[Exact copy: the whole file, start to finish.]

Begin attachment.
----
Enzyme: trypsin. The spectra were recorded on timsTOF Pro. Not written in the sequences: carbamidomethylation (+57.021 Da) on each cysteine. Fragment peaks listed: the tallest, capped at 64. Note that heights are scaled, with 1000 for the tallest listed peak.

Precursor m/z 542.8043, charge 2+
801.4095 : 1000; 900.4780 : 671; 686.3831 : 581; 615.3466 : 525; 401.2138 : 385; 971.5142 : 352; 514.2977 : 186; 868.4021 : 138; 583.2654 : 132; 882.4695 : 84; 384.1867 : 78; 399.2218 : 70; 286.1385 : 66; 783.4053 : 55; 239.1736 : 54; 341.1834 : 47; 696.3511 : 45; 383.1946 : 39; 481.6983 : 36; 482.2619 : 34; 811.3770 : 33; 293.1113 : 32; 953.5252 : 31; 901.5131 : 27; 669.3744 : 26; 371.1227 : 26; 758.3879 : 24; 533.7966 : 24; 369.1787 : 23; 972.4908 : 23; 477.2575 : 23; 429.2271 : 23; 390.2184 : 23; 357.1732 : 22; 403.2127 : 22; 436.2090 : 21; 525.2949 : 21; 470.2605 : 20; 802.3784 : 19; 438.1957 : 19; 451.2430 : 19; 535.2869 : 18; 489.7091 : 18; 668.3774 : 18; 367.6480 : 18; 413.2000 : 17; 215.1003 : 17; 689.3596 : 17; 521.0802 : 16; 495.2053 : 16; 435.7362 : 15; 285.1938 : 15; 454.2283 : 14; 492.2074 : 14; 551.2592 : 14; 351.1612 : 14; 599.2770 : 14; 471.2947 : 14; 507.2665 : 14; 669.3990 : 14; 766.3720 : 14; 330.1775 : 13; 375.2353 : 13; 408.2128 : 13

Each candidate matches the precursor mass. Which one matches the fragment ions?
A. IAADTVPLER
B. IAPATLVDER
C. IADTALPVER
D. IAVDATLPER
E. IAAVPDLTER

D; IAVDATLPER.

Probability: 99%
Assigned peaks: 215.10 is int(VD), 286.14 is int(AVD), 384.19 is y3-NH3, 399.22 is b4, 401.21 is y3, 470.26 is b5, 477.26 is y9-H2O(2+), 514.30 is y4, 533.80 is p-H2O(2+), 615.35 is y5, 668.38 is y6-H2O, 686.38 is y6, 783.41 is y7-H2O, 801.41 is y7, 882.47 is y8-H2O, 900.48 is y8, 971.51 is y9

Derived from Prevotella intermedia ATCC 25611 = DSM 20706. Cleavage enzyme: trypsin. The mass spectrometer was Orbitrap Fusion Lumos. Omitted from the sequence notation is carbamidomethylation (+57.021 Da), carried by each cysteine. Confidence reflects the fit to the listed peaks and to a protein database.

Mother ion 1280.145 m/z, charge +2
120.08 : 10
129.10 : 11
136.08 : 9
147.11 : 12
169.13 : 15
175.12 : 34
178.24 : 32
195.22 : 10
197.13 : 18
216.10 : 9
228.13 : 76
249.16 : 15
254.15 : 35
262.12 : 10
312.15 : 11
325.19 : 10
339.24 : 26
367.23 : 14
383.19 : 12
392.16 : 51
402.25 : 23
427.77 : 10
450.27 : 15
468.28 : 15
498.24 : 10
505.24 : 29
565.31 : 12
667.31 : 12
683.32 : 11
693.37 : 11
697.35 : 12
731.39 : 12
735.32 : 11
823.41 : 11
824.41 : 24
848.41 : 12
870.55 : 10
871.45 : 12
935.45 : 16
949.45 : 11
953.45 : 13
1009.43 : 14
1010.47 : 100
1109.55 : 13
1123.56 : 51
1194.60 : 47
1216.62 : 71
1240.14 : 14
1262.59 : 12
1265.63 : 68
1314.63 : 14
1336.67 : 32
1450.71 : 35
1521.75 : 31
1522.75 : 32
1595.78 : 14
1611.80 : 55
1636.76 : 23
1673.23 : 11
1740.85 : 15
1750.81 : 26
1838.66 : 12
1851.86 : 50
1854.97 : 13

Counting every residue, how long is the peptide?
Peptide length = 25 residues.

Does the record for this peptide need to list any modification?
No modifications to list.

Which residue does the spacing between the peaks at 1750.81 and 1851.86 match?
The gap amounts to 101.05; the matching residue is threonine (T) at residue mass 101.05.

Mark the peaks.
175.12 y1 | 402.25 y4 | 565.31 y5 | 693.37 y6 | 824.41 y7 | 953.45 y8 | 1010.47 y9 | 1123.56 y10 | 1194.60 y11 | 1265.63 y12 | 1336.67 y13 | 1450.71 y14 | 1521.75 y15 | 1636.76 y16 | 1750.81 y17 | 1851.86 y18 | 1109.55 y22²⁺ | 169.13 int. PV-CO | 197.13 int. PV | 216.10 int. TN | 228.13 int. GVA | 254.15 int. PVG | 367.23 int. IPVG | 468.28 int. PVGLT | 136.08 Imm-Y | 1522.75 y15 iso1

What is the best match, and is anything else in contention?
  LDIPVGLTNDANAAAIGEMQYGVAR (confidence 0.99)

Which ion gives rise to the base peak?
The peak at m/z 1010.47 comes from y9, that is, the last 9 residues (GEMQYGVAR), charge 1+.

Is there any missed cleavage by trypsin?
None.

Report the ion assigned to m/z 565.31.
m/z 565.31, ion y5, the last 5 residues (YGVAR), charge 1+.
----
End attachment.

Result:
Enzyme: trypsin. The spectra were recorded on timsTOF Pro. Not written in the sequences: carbamidomethylation (+57.021 Da) on each cysteine. Fragment peaks listed: the tallest, capped at 64. Note that heights are scaled, with 1000 for the tallest listed peak.

Precursor m/z 542.8043, charge 2+
801.4095 : 1000; 900.4780 : 671; 686.3831 : 581; 615.3466 : 525; 401.2138 : 385; 971.5142 : 352; 514.2977 : 186; 868.4021 : 138; 583.2654 : 132; 882.4695 : 84; 384.1867 : 78; 399.2218 : 70; 286.1385 : 66; 783.4053 : 55; 239.1736 : 54; 341.1834 : 47; 696.3511 : 45; 383.1946 : 39; 481.6983 : 36; 482.2619 : 34; 811.3770 : 33; 293.1113 : 32; 953.5252 : 31; 901.5131 : 27; 669.3744 : 26; 371.1227 : 26; 758.3879 : 24; 533.7966 : 24; 369.1787 : 23; 972.4908 : 23; 477.2575 : 23; 429.2271 : 23; 390.2184 : 23; 357.1732 : 22; 403.2127 : 22; 436.2090 : 21; 525.2949 : 21; 470.2605 : 20; 802.3784 : 19; 438.1957 : 19; 451.2430 : 19; 535.2869 : 18; 489.7091 : 18; 668.3774 : 18; 367.6480 : 18; 413.2000 : 17; 215.1003 : 17; 689.3596 : 17; 521.0802 : 16; 495.2053 : 16; 435.7362 : 15; 285.1938 : 15; 454.2283 : 14; 492.2074 : 14; 551.2592 : 14; 351.1612 : 14; 599.2770 : 14; 471.2947 : 14; 507.2665 : 14; 669.3990 : 14; 766.3720 : 14; 330.1775 : 13; 375.2353 : 13; 408.2128 : 13

Each candidate matches the precursor mass. Which one matches the fragment ions?
A. IAADTVPLER
B. IAPATLVDER
C. IADTALPVER
D. IAVDATLPER
E. IAAVPDLTER

D; IAVDATLPER.

Probability: 99%
Assigned peaks: 215.10 is int(VD), 286.14 is int(AVD), 384.19 is y3-NH3, 399.22 is b4, 401.21 is y3, 470.26 is b5, 477.26 is y9-H2O(2+), 514.30 is y4, 533.80 is p-H2O(2+), 615.35 is y5, 668.38 is y6-H2O, 686.38 is y6, 783.41 is y7-H2O, 801.41 is y7, 882.47 is y8-H2O, 900.48 is y8, 971.51 is y9

Derived from Prevotella intermedia ATCC 25611 = DSM 20706. Cleavage enzyme: trypsin. The mass spectrometer was Orbitrap Fusion Lumos. Omitted from the sequence notation is carbamidomethylation (+57.021 Da), carried by each cysteine. Confidence reflects the fit to the listed peaks and to a protein database.

Mother ion 1280.145 m/z, charge +2
120.08 : 10
129.10 : 11
136.08 : 9
147.11 : 12
169.13 : 15
175.12 : 34
178.24 : 32
195.22 : 10
197.13 : 18
216.10 : 9
228.13 : 76
249.16 : 15
254.15 : 35
262.12 : 10
312.15 : 11
325.19 : 10
339.24 : 26
367.23 : 14
383.19 : 12
392.16 : 51
402.25 : 23
427.77 : 10
450.27 : 15
468.28 : 15
498.24 : 10
505.24 : 29
565.31 : 12
667.31 : 12
683.32 : 11
693.37 : 11
697.35 : 12
731.39 : 12
735.32 : 11
823.41 : 11
824.41 : 24
848.41 : 12
870.55 : 10
871.45 : 12
935.45 : 16
949.45 : 11
953.45 : 13
1009.43 : 14
1010.47 : 100
1109.55 : 13
1123.56 : 51
1194.60 : 47
1216.62 : 71
1240.14 : 14
1262.59 : 12
1265.63 : 68
1314.63 : 14
1336.67 : 32
1450.71 : 35
1521.75 : 31
1522.75 : 32
1595.78 : 14
1611.80 : 55
1636.76 : 23
1673.23 : 11
1740.85 : 15
1750.81 : 26
1838.66 : 12
1851.86 : 50
1854.97 : 13

Counting every residue, how long is the peptide?
Peptide length = 25 residues.

Does the record for this peptide need to list any modification?
No modifications to list.

Which residue does the spacing between the peaks at 1750.81 and 1851.86 match?
The gap amounts to 101.05; the matching residue is threonine (T) at residue mass 101.05.

Mark the peaks.
175.12 y1 | 402.25 y4 | 565.31 y5 | 693.37 y6 | 824.41 y7 | 953.45 y8 | 1010.47 y9 | 1123.56 y10 | 1194.60 y11 | 1265.63 y12 | 1336.67 y13 | 1450.71 y14 | 1521.75 y15 | 1636.76 y16 | 1750.81 y17 | 1851.86 y18 | 1109.55 y22²⁺ | 169.13 int. PV-CO | 197.13 int. PV | 216.10 int. TN | 228.13 int. GVA | 254.15 int. PVG | 367.23 int. IPVG | 468.28 int. PVGLT | 136.08 Imm-Y | 1522.75 y15 iso1

What is the best match, and is anything else in contention?
  LDIPVGLTNDANAAAIGEMQYGVAR (confidence 0.99)

Which ion gives rise to the base peak?
The peak at m/z 1010.47 comes from y9, that is, the last 9 residues (GEMQYGVAR), charge 1+.

Is there any missed cleavage by trypsin?
None.

Report the ion assigned to m/z 565.31.
m/z 565.31, ion y5, the last 5 residues (YGVAR), charge 1+.